Landlord harassment is an action a landlord takes to unsettle a tenant or force them to leave a rental. Such behavior is illegal and breaches landlord-tenant laws. Unpleasant stories of landlord harassment are highlighted in numerous articles and, more often, in tenant forums. Unlawful evictions, violence, and discrimination are just a few examples of harassment.

To avoid accusations of harassment and therefore "cursing out" by your tenants, take a look at some real examples of landlord harassment:

Cutting off utilities.

A landlord isn't allowed to cut off basic utilities (i.e. electricity, cold and hot water, gas, and heat) if bills are paid and there's no debt on the tenant's end. If utilities are included in the rental price, a landlord is responsible for making sure the utilities are covered and the tenants have access to common electric and water services.

Removing personal belongings.

Removing a tenant's possessions is a step toward accusations of landlord harassment. Under no circumstances should you illegally evict a tenant by throwing out their belongings or changing the locks to push the tenant out of the rental property.

Being violent or using physical threats.

Another form of landlord harassment is physical or mental intimidation. By using threats or assaults, the landlord only makes things worse. Tenants can easily file complaints against their landlord if they become victims of harassment.

Related: What Are My Rights As A Tenant Or What A Landlord Should Allow In A Rental

The real examples of landlord harassment and how to avoid accusations of harassment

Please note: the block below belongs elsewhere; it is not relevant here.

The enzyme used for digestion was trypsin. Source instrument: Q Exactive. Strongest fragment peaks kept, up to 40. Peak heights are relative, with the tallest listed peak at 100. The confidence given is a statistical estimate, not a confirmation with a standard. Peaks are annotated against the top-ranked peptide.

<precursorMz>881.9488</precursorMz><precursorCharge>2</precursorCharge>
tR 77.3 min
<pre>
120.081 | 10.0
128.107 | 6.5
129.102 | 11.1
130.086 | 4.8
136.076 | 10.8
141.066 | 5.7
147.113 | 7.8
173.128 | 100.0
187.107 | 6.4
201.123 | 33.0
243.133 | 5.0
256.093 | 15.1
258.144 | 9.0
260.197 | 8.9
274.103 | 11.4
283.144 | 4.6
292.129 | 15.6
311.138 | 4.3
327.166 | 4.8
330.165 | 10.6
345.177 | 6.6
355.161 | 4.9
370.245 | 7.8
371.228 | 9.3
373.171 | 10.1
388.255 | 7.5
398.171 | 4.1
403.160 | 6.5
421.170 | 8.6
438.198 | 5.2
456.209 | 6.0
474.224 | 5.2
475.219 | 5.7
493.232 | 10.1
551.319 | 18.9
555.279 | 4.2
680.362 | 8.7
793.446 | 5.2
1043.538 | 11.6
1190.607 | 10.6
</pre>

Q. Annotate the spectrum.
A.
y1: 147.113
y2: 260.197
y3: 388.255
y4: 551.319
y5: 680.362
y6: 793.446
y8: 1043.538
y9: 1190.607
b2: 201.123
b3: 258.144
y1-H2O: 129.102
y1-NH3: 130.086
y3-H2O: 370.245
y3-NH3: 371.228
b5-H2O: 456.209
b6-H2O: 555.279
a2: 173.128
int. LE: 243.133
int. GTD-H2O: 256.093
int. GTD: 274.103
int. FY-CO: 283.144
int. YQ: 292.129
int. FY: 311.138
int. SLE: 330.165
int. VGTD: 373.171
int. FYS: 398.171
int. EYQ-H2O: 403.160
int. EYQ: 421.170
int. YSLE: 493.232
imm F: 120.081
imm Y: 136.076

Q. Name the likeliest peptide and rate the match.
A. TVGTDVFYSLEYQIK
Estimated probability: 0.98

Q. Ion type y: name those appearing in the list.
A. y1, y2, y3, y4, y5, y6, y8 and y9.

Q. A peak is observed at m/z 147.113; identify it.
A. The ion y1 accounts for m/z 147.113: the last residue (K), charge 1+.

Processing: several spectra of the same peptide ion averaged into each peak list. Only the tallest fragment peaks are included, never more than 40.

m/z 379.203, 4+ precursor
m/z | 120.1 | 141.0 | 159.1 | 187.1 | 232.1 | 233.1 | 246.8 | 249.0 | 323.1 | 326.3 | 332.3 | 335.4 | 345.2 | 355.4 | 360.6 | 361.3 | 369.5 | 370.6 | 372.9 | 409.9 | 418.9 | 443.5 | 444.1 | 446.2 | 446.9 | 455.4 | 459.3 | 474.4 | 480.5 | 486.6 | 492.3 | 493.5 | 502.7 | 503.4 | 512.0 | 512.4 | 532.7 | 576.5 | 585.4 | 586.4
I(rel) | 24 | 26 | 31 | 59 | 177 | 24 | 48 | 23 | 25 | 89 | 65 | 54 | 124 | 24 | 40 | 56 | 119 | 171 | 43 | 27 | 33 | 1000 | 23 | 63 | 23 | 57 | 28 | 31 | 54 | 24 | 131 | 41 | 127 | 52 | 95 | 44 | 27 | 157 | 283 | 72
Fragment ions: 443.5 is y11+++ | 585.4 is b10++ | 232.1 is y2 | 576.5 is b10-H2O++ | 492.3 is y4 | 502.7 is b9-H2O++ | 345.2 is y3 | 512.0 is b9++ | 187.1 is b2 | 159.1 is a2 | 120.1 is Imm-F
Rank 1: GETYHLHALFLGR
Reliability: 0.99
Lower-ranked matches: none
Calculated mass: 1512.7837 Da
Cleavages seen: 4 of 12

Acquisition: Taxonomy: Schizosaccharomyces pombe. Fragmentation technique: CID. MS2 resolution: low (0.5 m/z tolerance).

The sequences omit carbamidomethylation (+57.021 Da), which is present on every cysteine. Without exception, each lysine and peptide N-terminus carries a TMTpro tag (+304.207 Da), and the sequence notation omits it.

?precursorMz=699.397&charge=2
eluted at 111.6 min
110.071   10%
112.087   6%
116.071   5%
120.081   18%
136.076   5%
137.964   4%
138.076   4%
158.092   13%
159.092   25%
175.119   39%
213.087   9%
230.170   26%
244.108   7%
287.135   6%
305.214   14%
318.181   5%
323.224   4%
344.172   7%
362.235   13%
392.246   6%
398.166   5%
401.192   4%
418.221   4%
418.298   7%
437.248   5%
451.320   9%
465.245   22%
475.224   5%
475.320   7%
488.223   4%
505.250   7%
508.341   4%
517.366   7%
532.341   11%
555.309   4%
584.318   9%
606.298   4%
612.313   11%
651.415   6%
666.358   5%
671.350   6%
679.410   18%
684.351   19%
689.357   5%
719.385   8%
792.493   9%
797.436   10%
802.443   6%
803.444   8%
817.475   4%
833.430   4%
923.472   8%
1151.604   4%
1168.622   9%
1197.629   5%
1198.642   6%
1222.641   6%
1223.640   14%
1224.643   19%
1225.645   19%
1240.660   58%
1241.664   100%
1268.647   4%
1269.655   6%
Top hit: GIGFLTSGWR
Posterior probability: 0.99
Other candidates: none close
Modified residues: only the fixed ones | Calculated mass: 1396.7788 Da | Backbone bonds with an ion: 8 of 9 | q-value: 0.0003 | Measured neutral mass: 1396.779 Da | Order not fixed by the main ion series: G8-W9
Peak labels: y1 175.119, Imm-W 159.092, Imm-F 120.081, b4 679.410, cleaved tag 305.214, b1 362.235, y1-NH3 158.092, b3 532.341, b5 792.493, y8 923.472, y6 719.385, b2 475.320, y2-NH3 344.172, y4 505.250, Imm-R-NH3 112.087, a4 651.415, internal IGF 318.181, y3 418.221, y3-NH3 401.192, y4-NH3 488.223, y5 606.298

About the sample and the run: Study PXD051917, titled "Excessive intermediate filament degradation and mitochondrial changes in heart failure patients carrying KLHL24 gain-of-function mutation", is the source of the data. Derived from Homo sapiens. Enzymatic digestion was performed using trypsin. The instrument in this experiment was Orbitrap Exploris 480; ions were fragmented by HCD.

Increasing rent without warning.

Raising rent is sometimes inevitable, but remember that you cannot increase rent without a notice sent to the tenant beforehand. Otherwise it is considered a breach of tenancy and can be identified as landlord harassment.

Harassment because of race, gender, or sexuality.

You cannot make your tenants leave the property or treat them disrespectfully if you don't agree with their religious beliefs or sexual preferences. Discrimination on the basis of gender, religion, race, or sexuality is illegal in all states.

Entering the rental without permission.

Entering your tenant's home without warning is acceptable only in emergencies. In any other cases, you cannot just visit your tenant anytime you wish. A notice or a phone call is needed prior to entering your tenant's rental.

Sexual harassment.

Any comments of a sexual nature, requests for sexual favors, or inappropriate behavior towards the tenants is identified as sexual harassment.

Refusing to resolve maintenance issues.

A landlord can refuse to make repairs or contact a service professional. This is also a type of landlord harassment that requires legal actions to be taken.

To stop landlord harassment, a tenant's best bet is to keep all communications in writing and contact a tenancy relations officer in the event of obvious landlord harassment.

What is your stance on landlord harassment? Share your thoughts in the comments section below. :)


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